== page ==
The Computer Fraud and Abuse Act: Are You Still Watching?

By Samaei, Alex N. | The Journal of High Technology Law, July 2017 | Go to article overview

The Computer Fraud and Abuse Act: Are You Still Watching?


Samaei, Alex N., The Journal of High Technology Law


I. Introduction

New media-entertainment powerhouses, such as Netflix, are beginning to chip away at traditional cable's customer base. (2) In part, this is because up-and-coming technologies strategically offer cheap, convenient access to a large database of quality entertainment. (3) Consumers enjoy the ability to sit down and watch their favorite TV show or movie at their leisure. (4) As a result, more companies have invested in this industry and have created their own media-streaming services in order to capitalize on these potential profits. (5) This makes perfect sense, considering the fact that streaming is one of the "fastest-growing consumer sub-segments" and is projected to reach $10.1 billion in 2018, up from $3.3 billion in 2013. (6)

Albeit, the video streaming industry is burdened with ever increasing expenses such as: data congestion, program updates, software, licensing, security, and advertising costs. (7) While businesses in this industry have had some success, one must wonder if the benefit will always outweigh the annual $500 million dollar cost that these businesses incur? (8) Yes, $500 million dollars is estimated dollar amount that video streaming services are losing each year due to unauthorized use of subscriber account log-in information. (9) Sharing passwords with unauthorized users is "forbidden" by many online company's user agreements, such as Facebook. (10) According to Consumer Reports in January 2015, (11) this did not stop "46% of video streaming users [from sharing] passwords with people outside of their households." (12) This phenomenon however, has not gone unnoticed as jurisdictions have voiced their concerns on the matter and have adopted criminal statutes for unauthorized distribution of more sensitive log-in information. (13) It is clear that companies are suffering from unauthorized users accessing their services for free, but the question is, whether imposing criminal consequences typically reserved for severe computer crimes are a reasonable means to ending this industry's multi-million dollar issue? (14)

This Note will explore the various rationales for applying criminal statutes to the unauthorized use of Netflix account log-in sharing and will determine which solution is the most appropriate given the effect it might have on the market as well as individual users. Part II will discuss the evolution of video streaming services and log-in information technology. Part III will introduce the current perception of password sharing under the law and the business practices in the industry. Next, Part IV will provide support for the conclusion that given the organic development of video streaming services, along with the technology surrounding them, there must be a natural progression in the law that does not include criminal charges for this very common form of password sharing.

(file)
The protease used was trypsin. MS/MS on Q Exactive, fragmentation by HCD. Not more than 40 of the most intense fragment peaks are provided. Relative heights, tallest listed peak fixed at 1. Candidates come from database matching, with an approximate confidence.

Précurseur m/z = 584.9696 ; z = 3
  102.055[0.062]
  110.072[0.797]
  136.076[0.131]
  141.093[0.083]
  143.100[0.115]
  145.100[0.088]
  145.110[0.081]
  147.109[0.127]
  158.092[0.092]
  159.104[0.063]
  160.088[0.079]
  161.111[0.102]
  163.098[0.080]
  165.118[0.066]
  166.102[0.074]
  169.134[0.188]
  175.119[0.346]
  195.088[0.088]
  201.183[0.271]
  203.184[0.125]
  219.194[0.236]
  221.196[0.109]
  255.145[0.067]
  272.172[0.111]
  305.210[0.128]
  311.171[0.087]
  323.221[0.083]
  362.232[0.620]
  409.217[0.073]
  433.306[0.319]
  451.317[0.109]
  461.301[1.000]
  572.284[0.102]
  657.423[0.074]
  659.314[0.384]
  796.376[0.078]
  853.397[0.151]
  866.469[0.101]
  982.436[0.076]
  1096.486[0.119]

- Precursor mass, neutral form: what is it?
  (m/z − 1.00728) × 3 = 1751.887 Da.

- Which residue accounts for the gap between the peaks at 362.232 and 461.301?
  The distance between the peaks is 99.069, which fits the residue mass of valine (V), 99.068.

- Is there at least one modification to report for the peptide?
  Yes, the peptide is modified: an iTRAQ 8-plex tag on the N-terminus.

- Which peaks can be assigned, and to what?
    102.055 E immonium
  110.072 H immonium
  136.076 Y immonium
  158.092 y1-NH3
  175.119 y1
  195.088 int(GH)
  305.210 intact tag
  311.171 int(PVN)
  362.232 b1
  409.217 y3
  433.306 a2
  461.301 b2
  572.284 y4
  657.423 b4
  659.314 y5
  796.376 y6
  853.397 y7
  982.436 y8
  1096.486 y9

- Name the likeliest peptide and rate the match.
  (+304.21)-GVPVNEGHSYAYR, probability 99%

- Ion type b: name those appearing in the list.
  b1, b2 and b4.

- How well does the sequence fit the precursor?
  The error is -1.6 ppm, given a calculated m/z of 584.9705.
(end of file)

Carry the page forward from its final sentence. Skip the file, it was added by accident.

II. History

A. The Technology

Today's most popular video streaming services, Netflix, Hulu (15), and HBOGO, (16) have continued the transformation of the entertainment industry which began with cable television in 1948. (17) In the two decades following the creation of cable television, investments by large corporations such as Cox, (18) allowed for the development of new technology to import distance signals which provided users with more programing options in the form of new television stations and shows. (19) The growth in subscribers stalled for several years when the Federal Communications Commission ("FCC") placed restrictions on "importing distant television signals" (20) in metropolitan areas. (21) By the 1970s, this restriction was lifted, and after massive efforts on multiple political stages, industry growth was revived. (22)

In 1972, the Home Box Office (23) ("HBO") became the first pay-tv (24) network and used this success to begin utilizing satellite transmissions in order to increase the reach of cable. (25) "Satellite delivery, combined with the federal government's relaxation of cable's restrictive regulatory structure, allowed the cable industry to become a major force in providing high quality video entertainment and information to consumers. …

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The Computer Fraud and Abuse Act: Are You Still Watching?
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